[Beyond PlayStation] Hello Neighbor Review
Hello Neighbor from Dynamic Pixels and tinyBuild Games is a different type of stealth game on Nintendo Switch. Learn more about this one in our Hello Neighbor review!
Hello Neighbor is a stealth game in which you must sneak into your neighborâ€™s house so that you can check his basement to learn more about the secrets that heâ€™s hiding. The neighborâ€™s AI will learn from your actions, so if you, for example, enter his house through a window, the next time you try and do the same thing you will be greeted with tramps that will do a number on you, and your neighbor will also be aware of the routes youâ€™ve used before and he will be even more vigilant.
The game had a Kickstarter campaign by developer Dynamic Pixels back in 2015 with a $100,000 goal that was not reached. The team didnâ€™t give up and carried on with the gameâ€™s development. The project was eventually picked up by tinyBuild games as its publisher, taking the game to consoles, which is why Iâ€™m now reviewing the game on Nintendo Switch. There is also a prequel called Hello Neighbor: Hide and Seek which Iâ€™ll soon also take for a spin, so be sure to check back at PS3Blog.net!
For this game, you will move with the left analog stick and can move around your view with the right analog stick – which can also be pressed down to crouch. Jump is mapped to the B button while your inventory can be accessed by using the D-Pad. The rest of your actions are ser for the L, ZL, R and ZR buttons and they are for using items, run ing, picking things up or performing an action and throwing something, respectively.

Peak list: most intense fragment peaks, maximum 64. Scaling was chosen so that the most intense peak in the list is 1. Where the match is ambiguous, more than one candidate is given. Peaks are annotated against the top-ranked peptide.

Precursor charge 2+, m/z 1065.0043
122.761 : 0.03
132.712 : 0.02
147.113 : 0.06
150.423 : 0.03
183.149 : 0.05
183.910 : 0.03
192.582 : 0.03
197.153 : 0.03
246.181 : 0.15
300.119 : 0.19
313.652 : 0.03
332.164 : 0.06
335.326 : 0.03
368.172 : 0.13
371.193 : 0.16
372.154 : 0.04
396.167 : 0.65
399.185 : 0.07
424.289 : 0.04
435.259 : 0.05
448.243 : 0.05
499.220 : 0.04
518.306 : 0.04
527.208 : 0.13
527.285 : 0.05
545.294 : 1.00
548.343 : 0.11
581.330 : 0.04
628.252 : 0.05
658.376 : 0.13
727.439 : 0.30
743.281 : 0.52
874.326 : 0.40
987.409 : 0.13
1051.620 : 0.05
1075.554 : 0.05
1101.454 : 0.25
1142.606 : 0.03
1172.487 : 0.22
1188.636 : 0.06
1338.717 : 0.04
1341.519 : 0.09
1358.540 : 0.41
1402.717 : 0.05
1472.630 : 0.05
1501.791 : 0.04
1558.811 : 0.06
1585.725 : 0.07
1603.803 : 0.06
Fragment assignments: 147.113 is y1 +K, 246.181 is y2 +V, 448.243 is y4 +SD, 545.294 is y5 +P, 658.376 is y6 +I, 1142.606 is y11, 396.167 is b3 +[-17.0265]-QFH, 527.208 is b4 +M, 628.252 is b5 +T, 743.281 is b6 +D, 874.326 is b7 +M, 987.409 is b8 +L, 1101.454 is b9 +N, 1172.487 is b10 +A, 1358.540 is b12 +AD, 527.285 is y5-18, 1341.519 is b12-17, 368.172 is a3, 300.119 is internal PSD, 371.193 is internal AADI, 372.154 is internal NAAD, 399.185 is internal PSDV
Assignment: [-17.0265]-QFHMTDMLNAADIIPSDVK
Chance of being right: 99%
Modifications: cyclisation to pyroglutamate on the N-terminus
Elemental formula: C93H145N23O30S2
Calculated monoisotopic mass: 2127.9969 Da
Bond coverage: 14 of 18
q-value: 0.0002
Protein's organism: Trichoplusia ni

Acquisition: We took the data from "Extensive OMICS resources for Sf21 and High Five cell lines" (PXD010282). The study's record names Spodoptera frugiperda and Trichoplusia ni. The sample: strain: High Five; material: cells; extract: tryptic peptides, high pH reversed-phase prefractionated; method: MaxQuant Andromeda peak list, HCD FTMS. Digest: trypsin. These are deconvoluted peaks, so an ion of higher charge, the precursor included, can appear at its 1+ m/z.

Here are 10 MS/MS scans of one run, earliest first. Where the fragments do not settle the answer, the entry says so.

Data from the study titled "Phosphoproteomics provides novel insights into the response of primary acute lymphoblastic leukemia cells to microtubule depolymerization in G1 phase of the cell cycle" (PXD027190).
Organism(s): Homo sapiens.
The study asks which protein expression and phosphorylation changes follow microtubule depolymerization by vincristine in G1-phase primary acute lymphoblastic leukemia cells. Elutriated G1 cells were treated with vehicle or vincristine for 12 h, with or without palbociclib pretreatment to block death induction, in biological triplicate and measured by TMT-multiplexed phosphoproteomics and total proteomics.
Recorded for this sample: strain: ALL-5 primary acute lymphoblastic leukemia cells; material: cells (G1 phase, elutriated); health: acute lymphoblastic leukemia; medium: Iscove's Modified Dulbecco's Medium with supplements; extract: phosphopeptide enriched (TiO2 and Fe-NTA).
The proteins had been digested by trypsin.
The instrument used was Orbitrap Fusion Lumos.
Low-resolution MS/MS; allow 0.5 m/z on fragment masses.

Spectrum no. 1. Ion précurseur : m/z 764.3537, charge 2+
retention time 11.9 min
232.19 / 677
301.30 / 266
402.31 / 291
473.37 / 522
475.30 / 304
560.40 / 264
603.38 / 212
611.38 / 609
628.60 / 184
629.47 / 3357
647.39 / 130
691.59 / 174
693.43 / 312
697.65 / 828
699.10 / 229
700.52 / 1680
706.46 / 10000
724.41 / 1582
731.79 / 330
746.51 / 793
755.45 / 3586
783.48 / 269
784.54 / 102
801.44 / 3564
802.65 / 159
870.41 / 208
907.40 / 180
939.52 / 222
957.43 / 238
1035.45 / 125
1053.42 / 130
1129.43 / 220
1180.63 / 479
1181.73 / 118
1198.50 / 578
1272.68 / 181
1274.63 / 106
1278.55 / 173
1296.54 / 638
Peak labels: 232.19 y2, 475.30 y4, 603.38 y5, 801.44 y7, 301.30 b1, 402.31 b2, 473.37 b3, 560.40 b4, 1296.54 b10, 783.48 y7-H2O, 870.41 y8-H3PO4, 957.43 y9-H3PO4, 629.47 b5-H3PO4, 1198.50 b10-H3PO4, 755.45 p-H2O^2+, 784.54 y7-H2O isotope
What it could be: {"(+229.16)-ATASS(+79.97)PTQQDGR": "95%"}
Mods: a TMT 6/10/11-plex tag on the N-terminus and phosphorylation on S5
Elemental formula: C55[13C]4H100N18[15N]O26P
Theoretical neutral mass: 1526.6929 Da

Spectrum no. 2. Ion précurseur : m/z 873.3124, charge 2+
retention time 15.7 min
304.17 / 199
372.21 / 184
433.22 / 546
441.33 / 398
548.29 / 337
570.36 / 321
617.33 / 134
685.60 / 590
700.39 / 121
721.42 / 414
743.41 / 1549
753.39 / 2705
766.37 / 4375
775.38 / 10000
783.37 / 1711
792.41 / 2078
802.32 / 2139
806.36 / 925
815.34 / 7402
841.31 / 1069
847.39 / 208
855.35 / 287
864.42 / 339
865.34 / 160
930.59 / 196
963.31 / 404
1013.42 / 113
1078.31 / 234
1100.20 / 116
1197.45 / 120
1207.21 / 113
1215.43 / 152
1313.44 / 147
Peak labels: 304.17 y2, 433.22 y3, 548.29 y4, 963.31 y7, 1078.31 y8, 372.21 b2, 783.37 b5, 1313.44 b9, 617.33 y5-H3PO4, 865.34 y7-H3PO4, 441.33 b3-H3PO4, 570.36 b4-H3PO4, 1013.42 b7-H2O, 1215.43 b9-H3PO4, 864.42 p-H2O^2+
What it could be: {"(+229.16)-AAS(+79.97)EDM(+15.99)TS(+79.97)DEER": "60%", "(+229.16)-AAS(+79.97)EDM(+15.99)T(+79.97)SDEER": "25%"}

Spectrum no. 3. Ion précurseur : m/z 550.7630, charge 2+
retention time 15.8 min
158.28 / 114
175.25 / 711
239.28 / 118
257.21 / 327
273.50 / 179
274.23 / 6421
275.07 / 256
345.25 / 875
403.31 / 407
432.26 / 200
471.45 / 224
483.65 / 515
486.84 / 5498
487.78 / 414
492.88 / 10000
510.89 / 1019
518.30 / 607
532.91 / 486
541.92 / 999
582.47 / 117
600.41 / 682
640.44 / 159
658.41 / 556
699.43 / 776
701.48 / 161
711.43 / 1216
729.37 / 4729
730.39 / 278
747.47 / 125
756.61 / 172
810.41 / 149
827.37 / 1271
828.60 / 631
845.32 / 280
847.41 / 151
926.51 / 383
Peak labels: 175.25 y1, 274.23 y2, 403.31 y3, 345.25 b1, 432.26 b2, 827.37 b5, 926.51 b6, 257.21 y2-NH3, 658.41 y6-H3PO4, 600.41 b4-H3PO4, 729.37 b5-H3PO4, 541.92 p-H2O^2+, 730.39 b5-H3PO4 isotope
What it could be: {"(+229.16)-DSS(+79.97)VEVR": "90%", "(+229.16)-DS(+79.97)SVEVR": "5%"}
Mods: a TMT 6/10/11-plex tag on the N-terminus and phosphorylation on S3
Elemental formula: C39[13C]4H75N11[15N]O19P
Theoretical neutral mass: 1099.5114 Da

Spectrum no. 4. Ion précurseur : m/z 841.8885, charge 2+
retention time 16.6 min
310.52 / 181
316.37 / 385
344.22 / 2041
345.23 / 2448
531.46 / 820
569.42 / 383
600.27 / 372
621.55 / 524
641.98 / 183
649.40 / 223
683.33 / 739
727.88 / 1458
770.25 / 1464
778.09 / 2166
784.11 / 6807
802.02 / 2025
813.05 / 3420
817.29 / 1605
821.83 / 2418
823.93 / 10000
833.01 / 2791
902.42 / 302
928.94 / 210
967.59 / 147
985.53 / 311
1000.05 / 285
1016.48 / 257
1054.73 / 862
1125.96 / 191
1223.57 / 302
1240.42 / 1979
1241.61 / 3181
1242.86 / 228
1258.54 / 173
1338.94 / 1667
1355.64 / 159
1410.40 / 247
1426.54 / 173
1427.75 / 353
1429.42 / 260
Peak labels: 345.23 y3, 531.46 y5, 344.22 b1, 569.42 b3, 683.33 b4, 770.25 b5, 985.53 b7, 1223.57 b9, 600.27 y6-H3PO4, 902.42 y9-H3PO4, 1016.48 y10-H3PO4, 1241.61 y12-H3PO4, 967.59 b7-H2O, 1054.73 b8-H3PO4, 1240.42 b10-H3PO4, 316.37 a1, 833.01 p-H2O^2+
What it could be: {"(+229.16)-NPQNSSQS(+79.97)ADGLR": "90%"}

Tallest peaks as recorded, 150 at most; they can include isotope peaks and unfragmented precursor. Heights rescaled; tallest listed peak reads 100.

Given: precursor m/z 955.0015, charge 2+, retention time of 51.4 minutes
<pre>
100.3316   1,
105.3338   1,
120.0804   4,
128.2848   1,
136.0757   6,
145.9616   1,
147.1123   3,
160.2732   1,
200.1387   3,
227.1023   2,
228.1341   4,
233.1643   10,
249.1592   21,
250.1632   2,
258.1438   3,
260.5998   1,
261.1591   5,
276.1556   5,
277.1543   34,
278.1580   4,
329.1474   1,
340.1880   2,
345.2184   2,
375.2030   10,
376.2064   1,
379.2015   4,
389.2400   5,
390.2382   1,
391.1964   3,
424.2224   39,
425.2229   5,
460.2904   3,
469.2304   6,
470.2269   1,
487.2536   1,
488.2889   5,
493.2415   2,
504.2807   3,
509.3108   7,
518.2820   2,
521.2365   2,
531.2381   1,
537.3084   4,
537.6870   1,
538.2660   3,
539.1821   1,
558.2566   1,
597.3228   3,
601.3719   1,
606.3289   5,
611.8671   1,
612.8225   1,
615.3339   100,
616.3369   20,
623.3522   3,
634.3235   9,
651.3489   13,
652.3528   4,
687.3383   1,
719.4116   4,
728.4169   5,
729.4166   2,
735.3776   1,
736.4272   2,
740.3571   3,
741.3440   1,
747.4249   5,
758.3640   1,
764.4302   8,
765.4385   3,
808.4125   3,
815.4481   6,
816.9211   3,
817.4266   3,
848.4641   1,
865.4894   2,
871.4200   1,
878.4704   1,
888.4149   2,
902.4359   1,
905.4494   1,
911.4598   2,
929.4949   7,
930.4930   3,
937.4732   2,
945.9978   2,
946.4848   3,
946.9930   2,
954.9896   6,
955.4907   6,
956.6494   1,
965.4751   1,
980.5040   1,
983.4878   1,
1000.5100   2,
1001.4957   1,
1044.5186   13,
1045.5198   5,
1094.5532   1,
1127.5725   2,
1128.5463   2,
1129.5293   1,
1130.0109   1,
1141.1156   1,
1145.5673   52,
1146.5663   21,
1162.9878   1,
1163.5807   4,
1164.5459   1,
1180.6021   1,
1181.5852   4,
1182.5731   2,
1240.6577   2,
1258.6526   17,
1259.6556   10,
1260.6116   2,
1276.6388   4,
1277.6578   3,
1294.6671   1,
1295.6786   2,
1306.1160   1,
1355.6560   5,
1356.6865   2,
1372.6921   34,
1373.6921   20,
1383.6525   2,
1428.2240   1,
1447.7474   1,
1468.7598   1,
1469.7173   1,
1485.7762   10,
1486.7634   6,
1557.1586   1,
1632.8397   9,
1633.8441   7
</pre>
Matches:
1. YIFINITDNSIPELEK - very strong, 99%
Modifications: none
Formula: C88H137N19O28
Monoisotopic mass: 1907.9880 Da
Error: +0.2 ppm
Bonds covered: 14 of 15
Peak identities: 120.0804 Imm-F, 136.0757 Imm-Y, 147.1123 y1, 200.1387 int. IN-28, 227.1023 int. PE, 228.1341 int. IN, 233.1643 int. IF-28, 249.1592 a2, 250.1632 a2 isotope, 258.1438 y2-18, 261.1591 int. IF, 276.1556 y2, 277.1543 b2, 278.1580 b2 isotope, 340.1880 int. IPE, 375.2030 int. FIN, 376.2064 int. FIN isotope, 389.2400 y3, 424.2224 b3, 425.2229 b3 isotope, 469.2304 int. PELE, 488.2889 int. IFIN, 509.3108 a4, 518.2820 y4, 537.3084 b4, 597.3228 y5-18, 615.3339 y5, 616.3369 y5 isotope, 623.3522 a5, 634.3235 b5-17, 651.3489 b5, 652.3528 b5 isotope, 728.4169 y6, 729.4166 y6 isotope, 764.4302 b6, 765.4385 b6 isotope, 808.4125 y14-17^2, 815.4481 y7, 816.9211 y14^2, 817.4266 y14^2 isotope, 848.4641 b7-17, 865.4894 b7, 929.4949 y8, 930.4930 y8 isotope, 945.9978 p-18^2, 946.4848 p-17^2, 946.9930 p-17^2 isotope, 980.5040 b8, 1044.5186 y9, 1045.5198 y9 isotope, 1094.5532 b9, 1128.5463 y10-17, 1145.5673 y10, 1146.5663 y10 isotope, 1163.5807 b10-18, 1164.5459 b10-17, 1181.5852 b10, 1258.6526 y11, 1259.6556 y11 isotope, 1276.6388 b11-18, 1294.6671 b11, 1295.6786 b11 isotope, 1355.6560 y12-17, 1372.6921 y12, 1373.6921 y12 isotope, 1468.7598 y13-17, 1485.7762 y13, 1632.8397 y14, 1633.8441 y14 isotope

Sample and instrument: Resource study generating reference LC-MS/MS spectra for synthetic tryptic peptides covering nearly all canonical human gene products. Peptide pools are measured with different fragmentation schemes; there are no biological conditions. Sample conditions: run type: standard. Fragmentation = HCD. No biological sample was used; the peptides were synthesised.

You will get started in this first-person experience by running down the street as you kick around a ball. After catching up with it, you will start to hear screams coming from a nearby house, and it is then that you will see the neighbor closing down the door to his basement… right before he spots you. He will grab you and throw you across the street, and you will need to find a way to sneak into his house unseen so that you can find out what is going on.
Whenever your neighbor spots you, he will end up running towards you at full speed, leaving you only a second or two to react. You will know your neighbor has seen you thanks to the â€œpanic background musicâ€ you will hear, as well as from the sound of your accelerated heartbeat. If you have an item on you (you can carry up to four items at once), you can throw it at your neighbor to knock him down, buying you a couple of valuable extra seconds to find a way to escape before he captures you. Most of the time when he captures you he will just place you outside of his house, but sometimes you will end up in what feels like a short nightmare sequence that will serve as a nice change of pace.
If you ever feel overwhelmed by the neighbor and how its analyzation tools allow it to learn from your actions so that he can set up traps to mess you up, then you can go into the Settings menu to activate Friendly Mode. By doing this, the neighbor will also become less aggressive, and he will also become much slower. Mind you, this doesnâ€™t end up making the game too easy (or even regular easy) since the neighbor, while less aggressive, will still provide you with a considerable challenge.
Hello Neighbor is an interesting release that is a bit too vague for its own good. It relies on some wonky physics for several of its puzzles, some of which are a bit â€œout thereâ€ about their solutions. Itâ€™s a game that youâ€™re either going to love or hate as you try to complete its 8 to 10 hours long campaign.
This Hello Neighbor review is based on a Nintendo Switch copy provided by tinyBuild Games.